From TV News to owning radio communications business, seen technology grow and change the way we live. Hobbies are still some photography and reading, satellite pickup. Did catering and cooking at wineries, taught cooking classes and culinary related ventures.
Do a few regional cooking classes down here at my house from time to time, in between visiting and living in this beautiful country.
Some tech consulting and lots of opinionated chatter.
When local Councilman Michael Wolfensohn spotted the pop-up stall, he called police and filed a complaint against the boys for operating a business without a license.
"All vendors selling on town property have to have a license, whether it's boys selling baked goods or a hot dog vendor," Wolfensohn told The Journal News.
The newspaper learned that Wolfensohn had filed the complaint last week after receiving the police report through a New York State Freedom of Information Law request.
The boys’ parents expressed outrage over the councilman’s handling of the situation.
"Kevin was so upset, he was crying all the whole way home. He was worried if he was going to get arrested or have a criminal record," said Andrew’s mother, Suzanne DeMarchis, who was called to the scene.
Politician calls cops on boys, 13, for running unlicensed cupcake stand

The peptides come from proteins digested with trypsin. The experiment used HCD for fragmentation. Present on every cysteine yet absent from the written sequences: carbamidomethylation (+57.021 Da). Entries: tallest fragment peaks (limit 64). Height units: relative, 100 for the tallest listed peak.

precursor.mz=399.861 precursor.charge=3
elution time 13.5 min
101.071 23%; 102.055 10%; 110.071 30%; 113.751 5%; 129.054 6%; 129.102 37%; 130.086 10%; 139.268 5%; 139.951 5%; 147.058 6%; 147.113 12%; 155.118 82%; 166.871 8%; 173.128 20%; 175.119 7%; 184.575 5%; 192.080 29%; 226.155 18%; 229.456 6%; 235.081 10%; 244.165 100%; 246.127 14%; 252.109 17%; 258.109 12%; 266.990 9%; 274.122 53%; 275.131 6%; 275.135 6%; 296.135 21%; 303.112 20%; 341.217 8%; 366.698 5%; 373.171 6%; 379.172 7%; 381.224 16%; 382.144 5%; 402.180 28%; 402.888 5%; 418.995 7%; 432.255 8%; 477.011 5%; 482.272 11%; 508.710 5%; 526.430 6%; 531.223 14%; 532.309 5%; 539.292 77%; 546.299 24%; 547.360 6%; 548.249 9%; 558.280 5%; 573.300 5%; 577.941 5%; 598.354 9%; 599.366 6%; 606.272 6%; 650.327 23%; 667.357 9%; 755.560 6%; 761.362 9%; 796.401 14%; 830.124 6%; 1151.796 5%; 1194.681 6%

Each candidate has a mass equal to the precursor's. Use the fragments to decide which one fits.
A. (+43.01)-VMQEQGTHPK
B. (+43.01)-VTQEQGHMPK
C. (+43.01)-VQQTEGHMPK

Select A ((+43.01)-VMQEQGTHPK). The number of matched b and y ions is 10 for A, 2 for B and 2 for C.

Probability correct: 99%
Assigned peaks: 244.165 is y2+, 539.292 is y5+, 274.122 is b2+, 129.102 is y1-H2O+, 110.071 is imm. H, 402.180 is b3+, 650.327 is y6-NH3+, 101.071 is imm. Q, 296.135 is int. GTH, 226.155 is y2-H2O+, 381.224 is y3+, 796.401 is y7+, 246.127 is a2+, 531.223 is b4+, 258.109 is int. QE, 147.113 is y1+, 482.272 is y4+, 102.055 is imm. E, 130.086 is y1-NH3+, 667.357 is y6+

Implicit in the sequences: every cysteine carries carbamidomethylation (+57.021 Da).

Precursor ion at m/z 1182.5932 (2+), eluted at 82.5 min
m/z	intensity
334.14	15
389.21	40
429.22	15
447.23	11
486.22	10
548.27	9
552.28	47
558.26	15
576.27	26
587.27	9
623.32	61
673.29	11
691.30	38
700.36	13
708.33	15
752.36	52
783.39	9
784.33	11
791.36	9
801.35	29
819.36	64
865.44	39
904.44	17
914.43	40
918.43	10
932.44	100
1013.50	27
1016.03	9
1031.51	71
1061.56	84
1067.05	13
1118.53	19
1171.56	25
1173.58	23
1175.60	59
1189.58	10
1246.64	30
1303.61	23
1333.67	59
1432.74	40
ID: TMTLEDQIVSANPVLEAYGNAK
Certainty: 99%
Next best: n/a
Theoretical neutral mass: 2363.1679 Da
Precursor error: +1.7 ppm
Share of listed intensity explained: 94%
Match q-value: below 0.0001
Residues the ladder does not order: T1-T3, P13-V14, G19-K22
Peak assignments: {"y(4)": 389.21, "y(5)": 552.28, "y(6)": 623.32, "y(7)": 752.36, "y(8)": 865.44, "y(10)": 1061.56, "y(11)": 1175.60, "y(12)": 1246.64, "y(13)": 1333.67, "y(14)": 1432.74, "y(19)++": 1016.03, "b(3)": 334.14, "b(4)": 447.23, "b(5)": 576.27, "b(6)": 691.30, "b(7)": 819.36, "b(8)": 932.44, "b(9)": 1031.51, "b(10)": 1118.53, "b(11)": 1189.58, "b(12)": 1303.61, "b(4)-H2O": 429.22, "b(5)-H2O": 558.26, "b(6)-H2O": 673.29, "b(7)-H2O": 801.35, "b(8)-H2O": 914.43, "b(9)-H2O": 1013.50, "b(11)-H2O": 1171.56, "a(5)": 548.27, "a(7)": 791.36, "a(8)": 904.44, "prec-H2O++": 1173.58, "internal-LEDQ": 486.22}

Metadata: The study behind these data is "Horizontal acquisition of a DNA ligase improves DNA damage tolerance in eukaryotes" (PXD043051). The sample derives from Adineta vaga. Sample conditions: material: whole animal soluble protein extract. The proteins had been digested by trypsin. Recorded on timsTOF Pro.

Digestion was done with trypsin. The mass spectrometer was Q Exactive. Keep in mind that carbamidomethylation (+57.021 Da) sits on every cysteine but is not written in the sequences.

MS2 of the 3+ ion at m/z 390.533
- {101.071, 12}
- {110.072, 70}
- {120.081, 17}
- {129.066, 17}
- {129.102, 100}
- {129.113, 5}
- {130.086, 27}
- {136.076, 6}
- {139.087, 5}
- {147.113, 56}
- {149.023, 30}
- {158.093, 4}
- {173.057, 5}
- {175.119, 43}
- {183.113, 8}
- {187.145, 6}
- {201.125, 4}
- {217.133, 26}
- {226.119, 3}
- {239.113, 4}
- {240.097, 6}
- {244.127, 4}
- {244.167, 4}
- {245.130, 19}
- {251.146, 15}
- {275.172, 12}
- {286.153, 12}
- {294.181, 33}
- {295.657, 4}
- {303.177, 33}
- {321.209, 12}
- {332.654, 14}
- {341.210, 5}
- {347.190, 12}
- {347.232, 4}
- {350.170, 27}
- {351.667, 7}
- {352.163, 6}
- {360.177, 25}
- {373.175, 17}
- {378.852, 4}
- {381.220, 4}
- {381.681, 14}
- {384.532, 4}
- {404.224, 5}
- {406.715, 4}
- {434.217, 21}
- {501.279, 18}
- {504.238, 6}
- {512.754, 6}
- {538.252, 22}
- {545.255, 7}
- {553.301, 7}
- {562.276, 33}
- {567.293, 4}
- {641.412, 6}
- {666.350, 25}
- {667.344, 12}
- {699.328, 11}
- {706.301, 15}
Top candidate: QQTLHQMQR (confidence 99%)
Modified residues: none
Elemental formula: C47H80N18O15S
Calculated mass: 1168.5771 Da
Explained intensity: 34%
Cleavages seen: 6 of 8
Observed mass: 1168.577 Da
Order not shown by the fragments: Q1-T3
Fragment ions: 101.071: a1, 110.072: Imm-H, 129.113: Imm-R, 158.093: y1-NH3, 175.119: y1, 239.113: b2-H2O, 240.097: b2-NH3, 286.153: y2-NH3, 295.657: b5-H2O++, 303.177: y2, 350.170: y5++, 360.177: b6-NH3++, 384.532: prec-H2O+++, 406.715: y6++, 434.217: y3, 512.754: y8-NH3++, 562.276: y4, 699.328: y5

"These are good kids who haven't once gone to the principal's office," said Kevin’s mother, Laura Graff. "This was a very scary experience for them."
Kevin and Andrew started the bake stand with school pals Zachary Bass and Daniel Katz, who were not present when an apologetic police officer showed up to shut them down.
The boys hoped to sell the sweet treats for a few years, save up and then open a restaurant. They got off to a lucrative start, pocketing $120 on their first day of sales. They used half the bounty to buy a cart from Target and added a beverage list (water and Gatorade) to their menu.
After they’d been selling their sweet treats for about an hour on Oct. 9, a police officer showed up and said the boys would have to close because of a complaint.
In hindsight, Wolfensohn said perhaps he could have talked to the boys himself instead of calling in law enforcement, but at the time felt officers should handle the complaint.
"The police are trained to deal with these sorts of issues," he said.
As for the business-minded youths, for now their entrepreneurial dreams have been crushed.
"I don't get too many offers for baby-sitting, and we live in a development, so shoveling snow is not an option either," said Andrew. "We were being entrepreneurs, but now I feel a little defeated."